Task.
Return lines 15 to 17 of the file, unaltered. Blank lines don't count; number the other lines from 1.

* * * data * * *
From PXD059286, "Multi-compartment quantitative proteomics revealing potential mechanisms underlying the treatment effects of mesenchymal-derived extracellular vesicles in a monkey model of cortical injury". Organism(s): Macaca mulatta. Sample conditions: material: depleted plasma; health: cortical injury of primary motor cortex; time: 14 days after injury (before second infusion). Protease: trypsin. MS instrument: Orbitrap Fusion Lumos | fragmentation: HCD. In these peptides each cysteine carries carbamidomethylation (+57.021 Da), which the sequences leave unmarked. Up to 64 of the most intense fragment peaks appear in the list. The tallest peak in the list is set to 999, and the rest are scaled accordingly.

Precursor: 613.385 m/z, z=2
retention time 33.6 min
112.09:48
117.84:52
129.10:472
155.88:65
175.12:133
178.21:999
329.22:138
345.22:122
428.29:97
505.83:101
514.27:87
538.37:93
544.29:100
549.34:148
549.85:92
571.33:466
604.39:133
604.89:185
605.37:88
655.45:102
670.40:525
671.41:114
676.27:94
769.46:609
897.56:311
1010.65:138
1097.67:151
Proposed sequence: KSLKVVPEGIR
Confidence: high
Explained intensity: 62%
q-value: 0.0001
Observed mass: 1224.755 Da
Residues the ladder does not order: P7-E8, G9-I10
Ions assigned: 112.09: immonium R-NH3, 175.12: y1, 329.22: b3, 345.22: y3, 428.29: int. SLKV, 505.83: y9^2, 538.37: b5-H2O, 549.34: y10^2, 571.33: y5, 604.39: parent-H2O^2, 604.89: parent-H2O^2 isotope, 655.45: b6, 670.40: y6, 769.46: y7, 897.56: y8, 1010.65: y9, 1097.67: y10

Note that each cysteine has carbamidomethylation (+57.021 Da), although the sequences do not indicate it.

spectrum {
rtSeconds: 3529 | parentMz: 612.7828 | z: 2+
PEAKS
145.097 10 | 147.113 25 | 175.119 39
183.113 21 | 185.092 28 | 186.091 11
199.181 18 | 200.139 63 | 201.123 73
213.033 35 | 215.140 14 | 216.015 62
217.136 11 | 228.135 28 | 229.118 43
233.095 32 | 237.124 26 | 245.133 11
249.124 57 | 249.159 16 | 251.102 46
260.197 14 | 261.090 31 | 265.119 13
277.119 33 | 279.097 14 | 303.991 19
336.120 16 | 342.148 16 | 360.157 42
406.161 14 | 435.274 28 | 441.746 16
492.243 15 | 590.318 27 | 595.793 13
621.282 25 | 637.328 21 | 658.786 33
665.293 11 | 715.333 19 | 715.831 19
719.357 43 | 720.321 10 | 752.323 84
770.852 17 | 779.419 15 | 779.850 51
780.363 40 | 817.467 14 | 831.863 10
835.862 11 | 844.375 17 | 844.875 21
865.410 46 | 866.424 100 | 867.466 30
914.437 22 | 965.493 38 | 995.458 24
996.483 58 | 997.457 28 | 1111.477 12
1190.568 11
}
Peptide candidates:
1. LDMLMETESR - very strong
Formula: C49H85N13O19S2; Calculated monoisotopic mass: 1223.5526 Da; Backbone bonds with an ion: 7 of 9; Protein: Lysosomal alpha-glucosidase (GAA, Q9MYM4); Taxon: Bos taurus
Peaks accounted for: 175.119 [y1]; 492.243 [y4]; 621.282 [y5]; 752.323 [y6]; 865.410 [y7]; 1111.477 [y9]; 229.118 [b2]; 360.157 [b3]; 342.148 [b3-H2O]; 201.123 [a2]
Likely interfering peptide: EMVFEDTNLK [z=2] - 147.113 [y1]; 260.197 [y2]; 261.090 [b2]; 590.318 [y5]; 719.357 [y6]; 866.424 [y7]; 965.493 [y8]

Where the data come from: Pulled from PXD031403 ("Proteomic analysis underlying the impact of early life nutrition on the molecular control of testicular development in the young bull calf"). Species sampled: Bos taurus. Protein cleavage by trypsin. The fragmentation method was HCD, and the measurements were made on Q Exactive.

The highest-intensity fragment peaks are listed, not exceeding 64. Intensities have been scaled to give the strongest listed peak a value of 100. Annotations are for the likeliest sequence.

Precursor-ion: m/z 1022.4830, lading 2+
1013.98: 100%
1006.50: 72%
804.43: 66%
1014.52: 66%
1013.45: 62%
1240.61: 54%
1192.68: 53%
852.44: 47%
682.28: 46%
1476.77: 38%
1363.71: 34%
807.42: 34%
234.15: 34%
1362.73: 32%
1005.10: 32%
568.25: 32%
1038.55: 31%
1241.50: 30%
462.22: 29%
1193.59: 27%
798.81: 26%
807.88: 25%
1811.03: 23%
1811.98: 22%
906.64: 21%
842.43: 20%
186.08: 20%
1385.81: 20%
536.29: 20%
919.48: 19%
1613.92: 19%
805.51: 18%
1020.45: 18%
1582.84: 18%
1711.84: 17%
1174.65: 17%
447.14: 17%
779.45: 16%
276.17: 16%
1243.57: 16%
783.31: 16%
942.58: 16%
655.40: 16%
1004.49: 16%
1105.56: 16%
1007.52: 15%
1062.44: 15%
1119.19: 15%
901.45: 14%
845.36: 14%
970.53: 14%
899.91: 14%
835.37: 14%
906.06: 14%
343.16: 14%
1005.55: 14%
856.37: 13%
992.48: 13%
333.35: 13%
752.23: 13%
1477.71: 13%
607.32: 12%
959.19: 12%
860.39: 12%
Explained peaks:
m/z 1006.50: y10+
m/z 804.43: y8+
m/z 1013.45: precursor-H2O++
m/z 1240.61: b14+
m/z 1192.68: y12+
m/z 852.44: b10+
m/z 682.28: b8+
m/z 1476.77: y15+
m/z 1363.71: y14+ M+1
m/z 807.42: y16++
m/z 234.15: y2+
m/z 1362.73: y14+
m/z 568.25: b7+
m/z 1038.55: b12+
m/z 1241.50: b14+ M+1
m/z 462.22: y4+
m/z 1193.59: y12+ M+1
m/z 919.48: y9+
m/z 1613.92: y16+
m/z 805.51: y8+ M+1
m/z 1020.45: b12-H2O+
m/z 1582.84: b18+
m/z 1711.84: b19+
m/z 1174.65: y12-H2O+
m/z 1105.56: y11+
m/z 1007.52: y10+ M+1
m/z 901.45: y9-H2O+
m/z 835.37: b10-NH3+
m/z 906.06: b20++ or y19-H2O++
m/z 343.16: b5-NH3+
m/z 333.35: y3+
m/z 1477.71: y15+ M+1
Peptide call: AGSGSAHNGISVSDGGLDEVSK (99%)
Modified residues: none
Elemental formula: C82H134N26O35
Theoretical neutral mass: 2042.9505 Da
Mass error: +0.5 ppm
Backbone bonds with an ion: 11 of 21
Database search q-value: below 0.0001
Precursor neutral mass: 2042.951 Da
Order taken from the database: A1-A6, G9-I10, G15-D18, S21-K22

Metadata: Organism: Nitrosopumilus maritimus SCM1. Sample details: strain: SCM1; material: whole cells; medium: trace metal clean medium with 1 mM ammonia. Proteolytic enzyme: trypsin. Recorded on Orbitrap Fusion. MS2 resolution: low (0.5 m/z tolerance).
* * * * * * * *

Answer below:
538.37:93
544.29:100
549.34:148